Vietnam’s resolve to fight illegal, unreported and unregulated (IUU) fishing has been reiterated by the country’s representatives at a press conference on April 25 at the Seafood Expo Global in Brussels, Belgium.
The April 25 event aimed to update the press and European seafood importers on measures Vietnam is taking to combat IUU fishing, a problem on which the European Commission (EC) issued a yellow card warning to Vietnam last September.
Nguyen Thi Trang Nhung, Deputy Director of the Department of Science, Technology and International Cooperation under the Ministry of Agriculture and Rural Development, said Vietnam has obtained positive outcomes in the issue.
The most important outcome is the Law on Fisheries, approved on November 21, 2017, which details IUU fishing activities and stipulates strict punishments compared to administrative penalties for violations in other fields.
|Representatives of the Ministry of Agriculture and Rural Development, VASEP and the Vietnamese Embassy in Belgium hold a press conference at the Seafood Expo Global on April 25 to update on Vietnam's efforts to fight IUU fishing.
Efforts of the whole political system of Vietnam have resulted in observable advances in the certification of seafood origin and control of fishing boats’ activities, she added.
As the yellow card could affect the prestige and trade of Vietnamese seafood in the European and global markets, the Vietnam Association of Seafood Exporters and Producers (VASEP) and businesses have also made every effort to cooperate with authorised agencies and with one another to fight IUU fishing over the last six months.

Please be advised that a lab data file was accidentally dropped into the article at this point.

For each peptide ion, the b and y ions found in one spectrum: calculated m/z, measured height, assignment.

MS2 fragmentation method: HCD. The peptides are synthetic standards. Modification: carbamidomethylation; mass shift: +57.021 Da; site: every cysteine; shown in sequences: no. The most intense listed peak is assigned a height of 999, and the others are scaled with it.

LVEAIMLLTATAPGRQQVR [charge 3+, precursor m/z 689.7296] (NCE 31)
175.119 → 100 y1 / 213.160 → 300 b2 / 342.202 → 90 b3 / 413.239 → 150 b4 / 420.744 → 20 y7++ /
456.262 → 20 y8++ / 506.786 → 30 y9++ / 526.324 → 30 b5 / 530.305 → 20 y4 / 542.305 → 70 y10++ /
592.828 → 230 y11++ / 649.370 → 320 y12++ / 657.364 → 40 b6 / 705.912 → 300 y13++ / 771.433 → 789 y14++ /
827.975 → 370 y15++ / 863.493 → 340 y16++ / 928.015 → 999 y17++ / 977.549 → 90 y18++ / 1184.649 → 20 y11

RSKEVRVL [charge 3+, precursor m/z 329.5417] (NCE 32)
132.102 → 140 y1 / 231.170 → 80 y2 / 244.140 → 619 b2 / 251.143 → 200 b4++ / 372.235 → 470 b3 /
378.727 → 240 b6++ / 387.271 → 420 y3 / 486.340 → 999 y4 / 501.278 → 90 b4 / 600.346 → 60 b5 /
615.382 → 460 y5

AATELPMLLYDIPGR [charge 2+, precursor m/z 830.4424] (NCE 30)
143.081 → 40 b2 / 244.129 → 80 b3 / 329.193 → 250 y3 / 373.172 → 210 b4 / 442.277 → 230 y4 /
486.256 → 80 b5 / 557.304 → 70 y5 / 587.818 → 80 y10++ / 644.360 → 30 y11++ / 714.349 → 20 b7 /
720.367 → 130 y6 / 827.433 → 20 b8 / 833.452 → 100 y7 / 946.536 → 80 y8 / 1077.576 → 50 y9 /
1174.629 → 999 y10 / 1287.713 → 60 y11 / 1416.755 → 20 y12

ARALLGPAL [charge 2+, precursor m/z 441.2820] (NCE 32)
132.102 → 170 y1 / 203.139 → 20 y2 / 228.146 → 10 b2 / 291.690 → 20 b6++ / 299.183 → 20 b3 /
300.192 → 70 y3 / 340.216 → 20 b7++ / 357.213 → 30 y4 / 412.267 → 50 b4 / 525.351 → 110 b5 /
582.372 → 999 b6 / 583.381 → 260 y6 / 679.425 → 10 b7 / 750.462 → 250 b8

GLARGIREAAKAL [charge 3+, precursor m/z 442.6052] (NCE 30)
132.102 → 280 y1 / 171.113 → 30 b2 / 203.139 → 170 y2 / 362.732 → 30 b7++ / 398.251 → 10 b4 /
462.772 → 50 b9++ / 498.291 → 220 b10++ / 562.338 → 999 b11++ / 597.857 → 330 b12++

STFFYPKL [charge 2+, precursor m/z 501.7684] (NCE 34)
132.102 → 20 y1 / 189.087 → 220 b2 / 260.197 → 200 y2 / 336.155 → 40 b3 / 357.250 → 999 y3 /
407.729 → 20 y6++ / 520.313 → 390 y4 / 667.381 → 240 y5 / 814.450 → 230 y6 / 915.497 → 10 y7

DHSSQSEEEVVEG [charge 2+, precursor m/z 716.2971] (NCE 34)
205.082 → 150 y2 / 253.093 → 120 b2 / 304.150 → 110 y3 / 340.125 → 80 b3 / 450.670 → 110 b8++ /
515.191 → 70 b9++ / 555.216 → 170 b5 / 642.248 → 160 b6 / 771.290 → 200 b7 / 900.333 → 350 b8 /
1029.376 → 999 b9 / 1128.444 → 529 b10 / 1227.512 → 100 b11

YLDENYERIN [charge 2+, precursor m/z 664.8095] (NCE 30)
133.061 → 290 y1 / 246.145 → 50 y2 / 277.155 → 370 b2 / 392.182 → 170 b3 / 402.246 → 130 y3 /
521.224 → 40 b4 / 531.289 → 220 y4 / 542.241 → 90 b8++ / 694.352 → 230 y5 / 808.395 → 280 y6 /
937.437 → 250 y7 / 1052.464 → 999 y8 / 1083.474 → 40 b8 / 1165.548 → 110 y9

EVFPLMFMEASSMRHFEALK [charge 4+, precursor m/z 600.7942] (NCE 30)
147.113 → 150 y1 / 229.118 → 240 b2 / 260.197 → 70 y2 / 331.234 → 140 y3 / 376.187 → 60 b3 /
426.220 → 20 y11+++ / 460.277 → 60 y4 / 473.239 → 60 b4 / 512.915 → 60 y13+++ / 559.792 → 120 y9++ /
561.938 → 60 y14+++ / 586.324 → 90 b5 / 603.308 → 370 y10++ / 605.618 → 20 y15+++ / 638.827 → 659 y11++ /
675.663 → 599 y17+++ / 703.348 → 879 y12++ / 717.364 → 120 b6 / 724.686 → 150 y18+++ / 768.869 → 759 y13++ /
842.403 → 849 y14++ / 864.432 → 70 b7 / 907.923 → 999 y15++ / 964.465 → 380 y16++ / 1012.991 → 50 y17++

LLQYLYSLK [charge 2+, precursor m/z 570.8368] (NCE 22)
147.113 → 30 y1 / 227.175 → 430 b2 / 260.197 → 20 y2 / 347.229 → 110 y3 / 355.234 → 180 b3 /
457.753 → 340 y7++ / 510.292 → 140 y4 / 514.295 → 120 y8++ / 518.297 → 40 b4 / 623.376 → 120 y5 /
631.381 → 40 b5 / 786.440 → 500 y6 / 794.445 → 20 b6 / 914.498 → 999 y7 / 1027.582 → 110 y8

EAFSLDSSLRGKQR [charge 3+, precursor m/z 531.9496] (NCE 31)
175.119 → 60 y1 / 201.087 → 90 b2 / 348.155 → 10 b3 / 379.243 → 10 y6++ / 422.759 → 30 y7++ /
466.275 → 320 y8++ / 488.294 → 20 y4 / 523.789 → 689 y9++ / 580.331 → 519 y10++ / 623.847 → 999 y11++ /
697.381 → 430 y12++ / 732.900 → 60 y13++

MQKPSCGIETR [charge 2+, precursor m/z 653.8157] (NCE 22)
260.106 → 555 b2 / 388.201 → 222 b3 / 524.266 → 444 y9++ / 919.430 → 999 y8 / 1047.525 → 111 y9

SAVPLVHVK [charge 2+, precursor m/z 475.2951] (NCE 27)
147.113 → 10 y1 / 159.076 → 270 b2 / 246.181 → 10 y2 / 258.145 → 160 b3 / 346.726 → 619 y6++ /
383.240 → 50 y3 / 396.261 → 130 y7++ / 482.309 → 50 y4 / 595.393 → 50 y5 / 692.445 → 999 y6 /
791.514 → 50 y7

Le Hang, a representative of VASEP, said the association has regularly updated the list of fisheries businesses committing to IUU fishing prevention on its website in both English and Vietnamese, thus showing Vietnamese firms’ consensus and determination to EU importers and managerial agencies.
She noted that after the EU issued the yellow card warning, seafood exports to this market have declined as importers have become more cautious and worried that tightened examination of imports could take them more cost and time.
Nguyen Xuan Nam, Chairman of the board of directors of the Hai Vuong Co. Ltd, told Vietnam News Agency that the EU is a very important market and some of his company’s clients have expressed concern about the risk of a red card, which can lead to a trade ban on fishery products, after the yellow card. His company has actively informed its clients about Vietnam’s solutions to soon lift the yellow card and avoid red card.
Brian Cullinane, purchasing director at Pan Euro Foods – an Irish company that has imported Vietnamese aquatic products for five years, said the EU’s yellow card warning is a relatively new issue and almost hasn’t affected the market much, but the situation could worsen in the next two or three years if Vietnam failed to lift the yellow card.
On April 20, Vietnam submitted a report on its efforts to address IUU fishing to the EC. The EU is set to send a delegation to Vietnam between May 15 and 25 to assess local IUU fishing prevention.VNA